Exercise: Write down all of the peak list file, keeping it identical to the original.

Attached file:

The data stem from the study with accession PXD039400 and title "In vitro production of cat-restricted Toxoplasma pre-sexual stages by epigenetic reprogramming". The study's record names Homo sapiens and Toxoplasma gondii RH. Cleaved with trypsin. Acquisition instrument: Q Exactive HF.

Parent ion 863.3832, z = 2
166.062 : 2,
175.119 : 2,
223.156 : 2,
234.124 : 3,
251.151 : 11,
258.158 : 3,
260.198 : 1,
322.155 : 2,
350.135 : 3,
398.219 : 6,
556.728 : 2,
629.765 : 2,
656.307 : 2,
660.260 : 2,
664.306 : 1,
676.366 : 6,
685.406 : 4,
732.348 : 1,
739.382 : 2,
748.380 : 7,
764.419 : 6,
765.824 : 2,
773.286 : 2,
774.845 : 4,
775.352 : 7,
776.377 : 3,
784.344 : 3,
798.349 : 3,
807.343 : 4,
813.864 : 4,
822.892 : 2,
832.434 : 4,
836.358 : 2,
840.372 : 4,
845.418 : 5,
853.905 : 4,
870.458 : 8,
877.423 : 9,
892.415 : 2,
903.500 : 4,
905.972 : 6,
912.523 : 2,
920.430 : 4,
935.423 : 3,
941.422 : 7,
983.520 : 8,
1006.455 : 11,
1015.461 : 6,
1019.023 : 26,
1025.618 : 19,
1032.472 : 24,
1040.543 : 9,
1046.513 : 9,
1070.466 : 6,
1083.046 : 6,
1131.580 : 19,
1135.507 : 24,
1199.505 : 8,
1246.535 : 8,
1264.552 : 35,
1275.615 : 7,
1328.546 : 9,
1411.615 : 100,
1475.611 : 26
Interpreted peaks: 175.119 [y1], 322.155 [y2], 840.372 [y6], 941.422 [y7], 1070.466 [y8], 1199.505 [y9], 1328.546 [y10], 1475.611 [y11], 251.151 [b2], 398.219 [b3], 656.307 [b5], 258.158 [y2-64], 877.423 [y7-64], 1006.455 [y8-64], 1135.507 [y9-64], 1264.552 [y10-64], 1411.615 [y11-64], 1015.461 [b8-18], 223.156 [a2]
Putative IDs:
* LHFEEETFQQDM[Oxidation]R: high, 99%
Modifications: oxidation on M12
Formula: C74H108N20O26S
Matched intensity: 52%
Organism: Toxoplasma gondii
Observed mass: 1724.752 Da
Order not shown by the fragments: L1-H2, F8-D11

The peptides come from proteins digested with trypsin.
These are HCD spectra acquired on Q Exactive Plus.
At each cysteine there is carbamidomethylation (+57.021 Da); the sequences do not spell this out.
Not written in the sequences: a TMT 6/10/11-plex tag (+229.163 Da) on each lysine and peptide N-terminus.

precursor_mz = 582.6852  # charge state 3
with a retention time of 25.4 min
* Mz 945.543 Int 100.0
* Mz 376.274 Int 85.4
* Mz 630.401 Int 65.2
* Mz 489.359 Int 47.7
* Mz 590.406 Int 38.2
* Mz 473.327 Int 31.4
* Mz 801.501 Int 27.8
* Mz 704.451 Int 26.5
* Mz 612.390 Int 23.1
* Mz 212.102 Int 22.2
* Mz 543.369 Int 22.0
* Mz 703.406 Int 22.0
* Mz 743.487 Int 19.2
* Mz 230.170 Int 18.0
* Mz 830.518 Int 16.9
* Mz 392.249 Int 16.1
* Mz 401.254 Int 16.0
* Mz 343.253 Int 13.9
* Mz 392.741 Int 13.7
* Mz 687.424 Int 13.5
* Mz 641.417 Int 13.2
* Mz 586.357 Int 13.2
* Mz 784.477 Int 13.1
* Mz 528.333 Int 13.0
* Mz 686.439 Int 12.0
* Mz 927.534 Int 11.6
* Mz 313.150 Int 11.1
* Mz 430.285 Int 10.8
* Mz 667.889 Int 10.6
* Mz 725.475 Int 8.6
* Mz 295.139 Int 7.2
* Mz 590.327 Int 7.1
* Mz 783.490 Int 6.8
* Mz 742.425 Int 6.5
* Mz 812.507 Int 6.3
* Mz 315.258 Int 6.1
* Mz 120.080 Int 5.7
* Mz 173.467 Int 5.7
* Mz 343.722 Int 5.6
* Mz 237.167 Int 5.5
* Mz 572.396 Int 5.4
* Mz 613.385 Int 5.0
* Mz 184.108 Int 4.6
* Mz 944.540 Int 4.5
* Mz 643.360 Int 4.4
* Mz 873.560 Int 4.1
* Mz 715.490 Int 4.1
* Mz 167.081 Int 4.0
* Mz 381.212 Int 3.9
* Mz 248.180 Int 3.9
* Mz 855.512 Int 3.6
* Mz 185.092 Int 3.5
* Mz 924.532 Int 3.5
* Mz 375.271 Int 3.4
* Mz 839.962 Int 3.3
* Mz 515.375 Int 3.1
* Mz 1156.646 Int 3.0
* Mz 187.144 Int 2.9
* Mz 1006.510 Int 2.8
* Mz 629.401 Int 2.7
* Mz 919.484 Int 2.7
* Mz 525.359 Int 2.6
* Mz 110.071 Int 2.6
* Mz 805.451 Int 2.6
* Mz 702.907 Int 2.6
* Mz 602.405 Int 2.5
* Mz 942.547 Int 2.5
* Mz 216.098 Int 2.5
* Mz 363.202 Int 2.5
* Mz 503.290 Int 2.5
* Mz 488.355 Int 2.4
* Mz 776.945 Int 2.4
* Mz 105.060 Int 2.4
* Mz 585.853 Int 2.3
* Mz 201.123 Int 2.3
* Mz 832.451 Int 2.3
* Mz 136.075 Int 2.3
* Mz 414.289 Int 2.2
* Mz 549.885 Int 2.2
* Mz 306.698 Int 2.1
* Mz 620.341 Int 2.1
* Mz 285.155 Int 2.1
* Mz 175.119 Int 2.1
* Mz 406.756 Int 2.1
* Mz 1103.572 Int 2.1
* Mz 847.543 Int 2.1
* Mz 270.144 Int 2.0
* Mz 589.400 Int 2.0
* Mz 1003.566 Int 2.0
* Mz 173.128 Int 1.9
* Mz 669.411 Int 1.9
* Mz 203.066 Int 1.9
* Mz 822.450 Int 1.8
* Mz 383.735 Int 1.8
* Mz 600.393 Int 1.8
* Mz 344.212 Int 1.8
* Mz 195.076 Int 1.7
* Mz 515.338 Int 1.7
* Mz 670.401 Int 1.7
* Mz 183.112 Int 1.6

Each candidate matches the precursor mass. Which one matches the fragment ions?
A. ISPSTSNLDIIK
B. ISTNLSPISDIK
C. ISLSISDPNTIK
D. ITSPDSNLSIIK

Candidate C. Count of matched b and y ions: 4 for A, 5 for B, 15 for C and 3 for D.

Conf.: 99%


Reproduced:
The data stem from the study with accession PXD039400 and title "In vitro production of cat-restricted Toxoplasma pre-sexual stages by epigenetic reprogramming". The study's record names Homo sapiens and Toxoplasma gondii RH. Cleaved with trypsin. Acquisition instrument: Q Exactive HF.

Parent ion 863.3832, z = 2
166.062 : 2,
175.119 : 2,
223.156 : 2,
234.124 : 3,
251.151 : 11,
258.158 : 3,
260.198 : 1,
322.155 : 2,
350.135 : 3,
398.219 : 6,
556.728 : 2,
629.765 : 2,
656.307 : 2,
660.260 : 2,
664.306 : 1,
676.366 : 6,
685.406 : 4,
732.348 : 1,
739.382 : 2,
748.380 : 7,
764.419 : 6,
765.824 : 2,
773.286 : 2,
774.845 : 4,
775.352 : 7,
776.377 : 3,
784.344 : 3,
798.349 : 3,
807.343 : 4,
813.864 : 4,
822.892 : 2,
832.434 : 4,
836.358 : 2,
840.372 : 4,
845.418 : 5,
853.905 : 4,
870.458 : 8,
877.423 : 9,
892.415 : 2,
903.500 : 4,
905.972 : 6,
912.523 : 2,
920.430 : 4,
935.423 : 3,
941.422 : 7,
983.520 : 8,
1006.455 : 11,
1015.461 : 6,
1019.023 : 26,
1025.618 : 19,
1032.472 : 24,
1040.543 : 9,
1046.513 : 9,
1070.466 : 6,
1083.046 : 6,
1131.580 : 19,
1135.507 : 24,
1199.505 : 8,
1246.535 : 8,
1264.552 : 35,
1275.615 : 7,
1328.546 : 9,
1411.615 : 100,
1475.611 : 26
Interpreted peaks: 175.119 [y1], 322.155 [y2], 840.372 [y6], 941.422 [y7], 1070.466 [y8], 1199.505 [y9], 1328.546 [y10], 1475.611 [y11], 251.151 [b2], 398.219 [b3], 656.307 [b5], 258.158 [y2-64], 877.423 [y7-64], 1006.455 [y8-64], 1135.507 [y9-64], 1264.552 [y10-64], 1411.615 [y11-64], 1015.461 [b8-18], 223.156 [a2]
Putative IDs:
* LHFEEETFQQDM[Oxidation]R: high, 99%
Modifications: oxidation on M12
Formula: C74H108N20O26S
Matched intensity: 52%
Organism: Toxoplasma gondii
Observed mass: 1724.752 Da
Order not shown by the fragments: L1-H2, F8-D11

The peptides come from proteins digested with trypsin.
These are HCD spectra acquired on Q Exactive Plus.
At each cysteine there is carbamidomethylation (+57.021 Da); the sequences do not spell this out.
Not written in the sequences: a TMT 6/10/11-plex tag (+229.163 Da) on each lysine and peptide N-terminus.

precursor_mz = 582.6852  # charge state 3
with a retention time of 25.4 min
* Mz 945.543 Int 100.0
* Mz 376.274 Int 85.4
* Mz 630.401 Int 65.2
* Mz 489.359 Int 47.7
* Mz 590.406 Int 38.2
* Mz 473.327 Int 31.4
* Mz 801.501 Int 27.8
* Mz 704.451 Int 26.5
* Mz 612.390 Int 23.1
* Mz 212.102 Int 22.2
* Mz 543.369 Int 22.0
* Mz 703.406 Int 22.0
* Mz 743.487 Int 19.2
* Mz 230.170 Int 18.0
* Mz 830.518 Int 16.9
* Mz 392.249 Int 16.1
* Mz 401.254 Int 16.0
* Mz 343.253 Int 13.9
* Mz 392.741 Int 13.7
* Mz 687.424 Int 13.5
* Mz 641.417 Int 13.2
* Mz 586.357 Int 13.2
* Mz 784.477 Int 13.1
* Mz 528.333 Int 13.0
* Mz 686.439 Int 12.0
* Mz 927.534 Int 11.6
* Mz 313.150 Int 11.1
* Mz 430.285 Int 10.8
* Mz 667.889 Int 10.6
* Mz 725.475 Int 8.6
* Mz 295.139 Int 7.2
* Mz 590.327 Int 7.1
* Mz 783.490 Int 6.8
* Mz 742.425 Int 6.5
* Mz 812.507 Int 6.3
* Mz 315.258 Int 6.1
* Mz 120.080 Int 5.7
* Mz 173.467 Int 5.7
* Mz 343.722 Int 5.6
* Mz 237.167 Int 5.5
* Mz 572.396 Int 5.4
* Mz 613.385 Int 5.0
* Mz 184.108 Int 4.6
* Mz 944.540 Int 4.5
* Mz 643.360 Int 4.4
* Mz 873.560 Int 4.1
* Mz 715.490 Int 4.1
* Mz 167.081 Int 4.0
* Mz 381.212 Int 3.9
* Mz 248.180 Int 3.9
* Mz 855.512 Int 3.6
* Mz 185.092 Int 3.5
* Mz 924.532 Int 3.5
* Mz 375.271 Int 3.4
* Mz 839.962 Int 3.3
* Mz 515.375 Int 3.1
* Mz 1156.646 Int 3.0
* Mz 187.144 Int 2.9
* Mz 1006.510 Int 2.8
* Mz 629.401 Int 2.7
* Mz 919.484 Int 2.7
* Mz 525.359 Int 2.6
* Mz 110.071 Int 2.6
* Mz 805.451 Int 2.6
* Mz 702.907 Int 2.6
* Mz 602.405 Int 2.5
* Mz 942.547 Int 2.5
* Mz 216.098 Int 2.5
* Mz 363.202 Int 2.5
* Mz 503.290 Int 2.5
* Mz 488.355 Int 2.4
* Mz 776.945 Int 2.4
* Mz 105.060 Int 2.4
* Mz 585.853 Int 2.3
* Mz 201.123 Int 2.3
* Mz 832.451 Int 2.3
* Mz 136.075 Int 2.3
* Mz 414.289 Int 2.2
* Mz 549.885 Int 2.2
* Mz 306.698 Int 2.1
* Mz 620.341 Int 2.1
* Mz 285.155 Int 2.1
* Mz 175.119 Int 2.1
* Mz 406.756 Int 2.1
* Mz 1103.572 Int 2.1
* Mz 847.543 Int 2.1
* Mz 270.144 Int 2.0
* Mz 589.400 Int 2.0
* Mz 1003.566 Int 2.0
* Mz 173.128 Int 1.9
* Mz 669.411 Int 1.9
* Mz 203.066 Int 1.9
* Mz 822.450 Int 1.8
* Mz 383.735 Int 1.8
* Mz 600.393 Int 1.8
* Mz 344.212 Int 1.8
* Mz 195.076 Int 1.7
* Mz 515.338 Int 1.7
* Mz 670.401 Int 1.7
* Mz 183.112 Int 1.6

Each candidate matches the precursor mass. Which one matches the fragment ions?
A. ISPSTSNLDIIK
B. ISTNLSPISDIK
C. ISLSISDPNTIK
D. ITSPDSNLSIIK

Candidate C. Count of matched b and y ions: 4 for A, 5 for B, 15 for C and 3 for D.

Conf.: 99%